An offer lapses by rejection

An offer lapses if it has been rejected by the offeree. The rejection may be express i.e., by words spoken or written, or implied. Implied rejection is one(a) where either the offeree makes a counter offer, or (b) where the offeree gives a conditional acceptance.

Examples:

(i) A offered to sell his house to B for Rs. 90,000. B offered Rs.80,000 for which price A refused to sell. Subsequently B offered to purchase the house for Rs.90,000. A, declined to adhere to his original offer. B filled a suit to obtain specific performance of the alleged contract. Dismissing the suit, the court held that A was justified because no contract had come into existence, as B, by offering Rs. 80,000, has rejected the original offer. Subsequent willingness to pay Rs. 90,000 could be no acceptance of A’s offer as there was no offer to accept. The original offer had already come to an end on account of ‘counter offer’ ( Hyde vs. wrench).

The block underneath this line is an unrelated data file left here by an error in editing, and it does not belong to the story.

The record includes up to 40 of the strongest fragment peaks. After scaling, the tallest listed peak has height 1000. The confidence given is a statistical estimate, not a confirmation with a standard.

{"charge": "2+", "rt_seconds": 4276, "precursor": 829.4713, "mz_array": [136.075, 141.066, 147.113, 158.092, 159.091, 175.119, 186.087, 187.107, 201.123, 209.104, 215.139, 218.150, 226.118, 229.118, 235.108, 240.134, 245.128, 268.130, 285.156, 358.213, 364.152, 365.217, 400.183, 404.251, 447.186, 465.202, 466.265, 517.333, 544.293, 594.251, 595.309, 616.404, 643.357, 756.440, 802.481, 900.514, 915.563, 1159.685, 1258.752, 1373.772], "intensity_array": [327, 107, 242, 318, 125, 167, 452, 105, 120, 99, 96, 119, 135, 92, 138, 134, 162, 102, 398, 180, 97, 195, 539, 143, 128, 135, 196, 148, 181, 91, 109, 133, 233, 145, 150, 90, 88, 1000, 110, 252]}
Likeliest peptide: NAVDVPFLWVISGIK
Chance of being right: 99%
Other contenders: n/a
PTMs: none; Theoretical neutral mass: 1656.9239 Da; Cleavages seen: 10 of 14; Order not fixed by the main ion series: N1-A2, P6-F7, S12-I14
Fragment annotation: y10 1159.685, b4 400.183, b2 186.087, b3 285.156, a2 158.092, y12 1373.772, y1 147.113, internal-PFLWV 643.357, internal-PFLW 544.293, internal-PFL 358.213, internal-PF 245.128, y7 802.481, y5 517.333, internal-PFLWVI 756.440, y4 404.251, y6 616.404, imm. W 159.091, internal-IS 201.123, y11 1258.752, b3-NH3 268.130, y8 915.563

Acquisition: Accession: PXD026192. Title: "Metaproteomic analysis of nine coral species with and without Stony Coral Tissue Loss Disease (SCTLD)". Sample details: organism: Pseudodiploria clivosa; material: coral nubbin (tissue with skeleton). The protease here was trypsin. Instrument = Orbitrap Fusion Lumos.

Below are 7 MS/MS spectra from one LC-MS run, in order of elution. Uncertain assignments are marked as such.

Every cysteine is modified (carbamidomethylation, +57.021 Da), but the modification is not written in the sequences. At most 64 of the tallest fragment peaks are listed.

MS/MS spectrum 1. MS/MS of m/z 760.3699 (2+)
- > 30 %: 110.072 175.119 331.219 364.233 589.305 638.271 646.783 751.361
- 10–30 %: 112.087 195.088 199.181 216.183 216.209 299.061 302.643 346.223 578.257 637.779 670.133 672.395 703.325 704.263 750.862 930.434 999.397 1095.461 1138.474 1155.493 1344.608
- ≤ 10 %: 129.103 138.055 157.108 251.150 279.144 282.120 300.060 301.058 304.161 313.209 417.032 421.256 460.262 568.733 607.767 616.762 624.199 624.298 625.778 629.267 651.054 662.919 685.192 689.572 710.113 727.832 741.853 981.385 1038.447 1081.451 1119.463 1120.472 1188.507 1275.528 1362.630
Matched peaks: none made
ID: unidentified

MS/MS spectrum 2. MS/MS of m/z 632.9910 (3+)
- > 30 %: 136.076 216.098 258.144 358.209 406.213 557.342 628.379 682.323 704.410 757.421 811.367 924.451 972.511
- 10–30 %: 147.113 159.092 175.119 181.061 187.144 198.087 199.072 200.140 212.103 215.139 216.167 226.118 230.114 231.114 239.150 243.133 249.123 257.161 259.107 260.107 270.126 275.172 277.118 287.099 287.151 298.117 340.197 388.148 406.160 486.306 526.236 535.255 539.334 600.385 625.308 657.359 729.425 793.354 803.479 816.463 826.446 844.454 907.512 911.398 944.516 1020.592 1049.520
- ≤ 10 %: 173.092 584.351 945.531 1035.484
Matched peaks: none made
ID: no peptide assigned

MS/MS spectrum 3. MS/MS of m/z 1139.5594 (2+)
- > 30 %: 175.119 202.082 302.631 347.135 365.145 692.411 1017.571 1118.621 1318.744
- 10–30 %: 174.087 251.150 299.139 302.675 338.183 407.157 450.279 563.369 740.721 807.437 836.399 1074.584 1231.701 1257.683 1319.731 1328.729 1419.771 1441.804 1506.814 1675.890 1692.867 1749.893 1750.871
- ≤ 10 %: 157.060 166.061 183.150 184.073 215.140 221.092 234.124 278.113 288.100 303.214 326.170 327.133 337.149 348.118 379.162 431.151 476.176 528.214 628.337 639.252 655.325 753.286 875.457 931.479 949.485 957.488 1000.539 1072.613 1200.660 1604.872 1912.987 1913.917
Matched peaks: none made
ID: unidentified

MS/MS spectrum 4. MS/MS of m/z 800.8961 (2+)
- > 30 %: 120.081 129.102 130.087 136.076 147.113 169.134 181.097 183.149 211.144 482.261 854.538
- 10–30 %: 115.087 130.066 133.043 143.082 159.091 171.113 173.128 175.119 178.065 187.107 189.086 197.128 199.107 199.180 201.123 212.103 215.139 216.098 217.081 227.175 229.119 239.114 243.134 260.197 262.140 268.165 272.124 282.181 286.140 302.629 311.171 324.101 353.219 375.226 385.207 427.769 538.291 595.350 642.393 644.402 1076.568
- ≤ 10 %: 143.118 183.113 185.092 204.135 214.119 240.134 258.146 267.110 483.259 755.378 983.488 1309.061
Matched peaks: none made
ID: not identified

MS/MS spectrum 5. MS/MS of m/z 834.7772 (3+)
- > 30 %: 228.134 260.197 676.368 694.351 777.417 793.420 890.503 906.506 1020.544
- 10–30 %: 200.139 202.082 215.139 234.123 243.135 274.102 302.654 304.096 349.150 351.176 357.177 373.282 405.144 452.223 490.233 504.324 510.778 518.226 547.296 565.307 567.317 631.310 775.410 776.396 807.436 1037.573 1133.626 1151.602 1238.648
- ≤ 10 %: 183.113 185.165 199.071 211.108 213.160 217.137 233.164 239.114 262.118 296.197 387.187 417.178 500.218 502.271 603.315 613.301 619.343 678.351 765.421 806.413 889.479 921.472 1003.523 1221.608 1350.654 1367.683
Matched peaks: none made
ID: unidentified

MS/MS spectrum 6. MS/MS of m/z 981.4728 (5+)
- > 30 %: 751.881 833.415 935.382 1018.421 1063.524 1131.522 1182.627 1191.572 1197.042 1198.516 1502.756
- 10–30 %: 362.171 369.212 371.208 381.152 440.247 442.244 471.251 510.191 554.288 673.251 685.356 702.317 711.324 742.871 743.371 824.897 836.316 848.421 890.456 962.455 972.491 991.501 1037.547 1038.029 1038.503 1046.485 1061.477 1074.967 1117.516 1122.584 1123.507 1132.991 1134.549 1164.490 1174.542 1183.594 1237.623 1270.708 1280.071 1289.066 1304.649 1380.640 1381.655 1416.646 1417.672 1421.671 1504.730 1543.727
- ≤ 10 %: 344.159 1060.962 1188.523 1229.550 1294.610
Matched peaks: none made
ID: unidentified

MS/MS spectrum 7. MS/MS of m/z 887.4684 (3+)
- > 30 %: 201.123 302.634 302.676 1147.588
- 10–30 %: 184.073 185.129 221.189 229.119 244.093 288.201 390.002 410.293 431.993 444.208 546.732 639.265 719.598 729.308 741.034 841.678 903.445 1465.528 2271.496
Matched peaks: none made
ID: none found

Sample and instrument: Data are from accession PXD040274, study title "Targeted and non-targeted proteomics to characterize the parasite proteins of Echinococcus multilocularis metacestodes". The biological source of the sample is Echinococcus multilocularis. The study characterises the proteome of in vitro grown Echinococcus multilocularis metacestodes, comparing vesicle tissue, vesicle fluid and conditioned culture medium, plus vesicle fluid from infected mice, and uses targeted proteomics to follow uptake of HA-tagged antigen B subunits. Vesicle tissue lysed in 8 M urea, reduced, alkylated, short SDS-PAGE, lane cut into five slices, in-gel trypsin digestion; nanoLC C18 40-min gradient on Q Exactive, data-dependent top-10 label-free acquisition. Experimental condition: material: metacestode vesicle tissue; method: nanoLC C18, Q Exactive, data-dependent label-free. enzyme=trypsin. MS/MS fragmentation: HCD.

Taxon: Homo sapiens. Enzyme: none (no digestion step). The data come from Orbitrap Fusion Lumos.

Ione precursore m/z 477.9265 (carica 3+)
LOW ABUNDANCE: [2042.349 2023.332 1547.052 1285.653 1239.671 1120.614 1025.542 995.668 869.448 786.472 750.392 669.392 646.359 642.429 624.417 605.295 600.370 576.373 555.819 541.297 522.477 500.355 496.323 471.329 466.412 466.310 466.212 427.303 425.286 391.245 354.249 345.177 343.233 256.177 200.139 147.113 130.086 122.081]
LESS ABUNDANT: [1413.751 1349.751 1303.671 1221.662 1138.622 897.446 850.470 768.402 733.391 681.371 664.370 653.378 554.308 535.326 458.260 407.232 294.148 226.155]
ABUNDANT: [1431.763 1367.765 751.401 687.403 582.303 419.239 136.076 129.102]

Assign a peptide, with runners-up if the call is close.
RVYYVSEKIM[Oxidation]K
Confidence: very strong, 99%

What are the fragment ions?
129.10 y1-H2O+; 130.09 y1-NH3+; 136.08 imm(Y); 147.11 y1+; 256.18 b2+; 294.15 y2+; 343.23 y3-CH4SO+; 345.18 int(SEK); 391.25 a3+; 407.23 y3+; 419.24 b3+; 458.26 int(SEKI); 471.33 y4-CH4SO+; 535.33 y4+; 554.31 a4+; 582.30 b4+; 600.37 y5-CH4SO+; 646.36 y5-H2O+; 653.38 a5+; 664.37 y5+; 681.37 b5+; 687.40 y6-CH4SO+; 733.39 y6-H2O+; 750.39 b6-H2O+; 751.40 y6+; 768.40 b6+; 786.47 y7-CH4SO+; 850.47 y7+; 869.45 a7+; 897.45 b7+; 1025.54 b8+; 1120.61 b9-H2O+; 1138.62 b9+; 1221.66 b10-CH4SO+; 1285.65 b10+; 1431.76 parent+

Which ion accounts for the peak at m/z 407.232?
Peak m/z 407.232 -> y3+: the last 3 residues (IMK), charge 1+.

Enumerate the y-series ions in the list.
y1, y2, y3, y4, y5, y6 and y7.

(ii) A offered to sell his motorcar to B for Rs. 25,000. B said that the he accepted the offer if he was offeror. For example, C makes an offer to D by letter. Immediately on receiving the letter D writes a letter rejecting the offer. Before the rejection reaches C, D changes his mind and telephones his acceptance. There would be a contract C and D and the rejection shall not be effective.

There would be a contract between C and D and the rejection shall not be effective.